Doing good things in your community is good business — that’s the idea behind service learning.
Over the last decade, this style of teaching and learning has become an important part of business degree programs, with the Association to Advance Collegiate Schools of Business (AACSB) emphasizing the role that business schools play in training responsible and community-minded business leaders.
At Bauer College, the marriage of classroom learning and community engagement can best be seen through student organizations. With nearly two dozen groups at the under-graduate and graduate levels, the college offers students the opportunity to combine meaningful service to the community with curriculum-based learning.
“Service is really part of the Bauer College brand,” said Sarayu Sundar, program manager for student engagement. “Our students innately seem to be driven to take what they’re learning in the classroom and use it to improve the lives of others. Our student organizations provide the perfect platform to do just that.”
Here, we highlight just a few of the Bauer student organizations that are making a difference in local (and global) communities through service.
Giving Back to Get Back
MISSO MEMBERS FEATURED HERE (FROM LEFT) KEVIN LEAL, XAVIER CARDONA, JULIO LEON AND ASHLEY DANG.
Members of Bauer’s Management Information Systems Student Organization (MISSO) seem to live by a certain code — you get back by giving back.
“I believe that giving back is a cycle,” said MIS senior Ashely Dang, who is Java education officer for the organization. “If others see you giving back to the community, it encourages them to do the same, and the cycle repeats. We’re building a better community over time.”
Founded in 1982, MISSO counts both MIS students and those from other majors among its roster and focuses on connecting members to each other and to future careers, with opportuni-ties to network and volunteer.
At 330 members strong, MISSO currently volunteers with the Houston Food Bank, Hamilton Middle School, the Village Community Learning Center and most recently, East Side University.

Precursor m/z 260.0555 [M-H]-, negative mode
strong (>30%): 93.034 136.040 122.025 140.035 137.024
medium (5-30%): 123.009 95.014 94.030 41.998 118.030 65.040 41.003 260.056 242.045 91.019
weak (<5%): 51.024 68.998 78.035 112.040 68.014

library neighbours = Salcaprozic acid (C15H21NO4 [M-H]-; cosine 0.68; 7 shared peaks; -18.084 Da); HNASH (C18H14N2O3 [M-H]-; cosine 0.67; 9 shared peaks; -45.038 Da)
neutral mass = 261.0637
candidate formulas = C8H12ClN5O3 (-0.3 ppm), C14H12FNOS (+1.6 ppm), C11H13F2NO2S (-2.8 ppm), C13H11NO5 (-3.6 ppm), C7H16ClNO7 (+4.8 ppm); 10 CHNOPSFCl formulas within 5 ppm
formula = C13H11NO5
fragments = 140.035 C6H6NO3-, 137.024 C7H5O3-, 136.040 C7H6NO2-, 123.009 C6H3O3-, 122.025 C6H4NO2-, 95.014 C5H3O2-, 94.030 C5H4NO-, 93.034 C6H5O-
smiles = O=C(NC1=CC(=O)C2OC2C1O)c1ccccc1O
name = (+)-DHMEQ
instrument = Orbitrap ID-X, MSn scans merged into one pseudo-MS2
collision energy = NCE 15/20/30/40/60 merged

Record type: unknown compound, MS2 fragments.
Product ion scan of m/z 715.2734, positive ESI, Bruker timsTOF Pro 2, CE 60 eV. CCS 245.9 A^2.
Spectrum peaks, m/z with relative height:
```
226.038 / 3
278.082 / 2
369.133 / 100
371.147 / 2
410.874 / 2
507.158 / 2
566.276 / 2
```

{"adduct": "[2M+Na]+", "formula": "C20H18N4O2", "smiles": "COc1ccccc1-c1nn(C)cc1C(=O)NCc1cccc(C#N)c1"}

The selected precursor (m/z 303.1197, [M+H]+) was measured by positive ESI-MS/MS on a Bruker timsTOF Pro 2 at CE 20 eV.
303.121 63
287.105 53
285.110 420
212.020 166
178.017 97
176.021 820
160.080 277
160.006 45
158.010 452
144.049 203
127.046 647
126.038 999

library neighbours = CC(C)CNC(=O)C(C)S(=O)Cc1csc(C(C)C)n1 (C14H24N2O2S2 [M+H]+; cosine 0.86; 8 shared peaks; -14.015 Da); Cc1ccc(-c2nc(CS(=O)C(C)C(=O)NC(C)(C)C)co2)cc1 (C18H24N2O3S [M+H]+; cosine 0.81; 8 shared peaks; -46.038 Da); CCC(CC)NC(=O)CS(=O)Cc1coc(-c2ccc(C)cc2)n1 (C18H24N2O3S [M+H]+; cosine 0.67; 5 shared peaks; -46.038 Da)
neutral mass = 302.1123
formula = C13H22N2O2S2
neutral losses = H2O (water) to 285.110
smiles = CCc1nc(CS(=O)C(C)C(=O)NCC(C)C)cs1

“East Side University is a small school just outside of campus that focuses on providing adults the job skills necessary to escape generational poverty,” said MIS senior Xavier Cardona, ethics officer for the organization. “Last semester, we teamed up with them by sending in volunteers to help teach and tutor the students taking their computer courses. The classes met two nights a week, and we had an average of two to three volunteers for each class.”
A Global Perspective
BAUER GLOBAL BRIGADE MEMBERS FEATURED HERE (FROM LEFT) ROXANA BAGHERI AND CHRISTINE WALKER.
One Bauer student group is taking its passion for service worldwide.
Bauer Global Brigades, part of a national nonprofit called Global Brigades, is working to close the poverty loop and create sustain-ability in rural areas through financial education.
“I've always loved helping people,” said marketing junior Roxana Bagheri, president of the organization. “Finding an organization that lets you apply the business skills and knowledge you gain in the classroom to make a difference in someone else's life sounded like the perfect fit for me.”
The students are currently working on a partnership with SEARCH, a non-profit that helps eradicate homelessness in Houston. Recently, Bauer Global Brigades took a service trip to Panama with several other Global Brigades organizations.
“We believe we can make a change. We do so by taking members on a week-long trip to a developing country, like Panama, to provide financial literacy education along with business consulting to micro-entrepreneurs,” Bagheri said. “Bringing their programs together, we create a holistic model that will make a community sustainable.”